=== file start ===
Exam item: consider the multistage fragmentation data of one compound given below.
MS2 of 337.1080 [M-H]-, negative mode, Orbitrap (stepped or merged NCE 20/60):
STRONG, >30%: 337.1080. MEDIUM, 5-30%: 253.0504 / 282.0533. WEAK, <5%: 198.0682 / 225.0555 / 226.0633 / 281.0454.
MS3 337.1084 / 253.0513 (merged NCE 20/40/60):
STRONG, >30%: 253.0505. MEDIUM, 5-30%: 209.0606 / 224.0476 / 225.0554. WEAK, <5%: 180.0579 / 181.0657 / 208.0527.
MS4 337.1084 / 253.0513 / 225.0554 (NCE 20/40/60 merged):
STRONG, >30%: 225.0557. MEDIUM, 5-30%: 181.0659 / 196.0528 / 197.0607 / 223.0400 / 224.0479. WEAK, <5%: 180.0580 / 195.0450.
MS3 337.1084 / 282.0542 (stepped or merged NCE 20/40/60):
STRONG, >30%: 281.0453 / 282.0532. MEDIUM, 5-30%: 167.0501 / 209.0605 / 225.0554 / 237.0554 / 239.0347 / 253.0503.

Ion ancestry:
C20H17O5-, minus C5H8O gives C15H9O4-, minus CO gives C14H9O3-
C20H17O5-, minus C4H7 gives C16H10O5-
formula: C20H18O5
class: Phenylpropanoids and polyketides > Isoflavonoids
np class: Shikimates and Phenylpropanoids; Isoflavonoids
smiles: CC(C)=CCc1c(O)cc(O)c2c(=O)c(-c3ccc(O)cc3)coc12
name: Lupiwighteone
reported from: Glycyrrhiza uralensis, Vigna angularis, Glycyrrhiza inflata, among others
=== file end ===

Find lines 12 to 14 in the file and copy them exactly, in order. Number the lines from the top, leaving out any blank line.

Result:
C20H17O5-, minus C4H7 gives C16H10O5-
formula: C20H18O5
class: Phenylpropanoids and polyketides > Isoflavonoids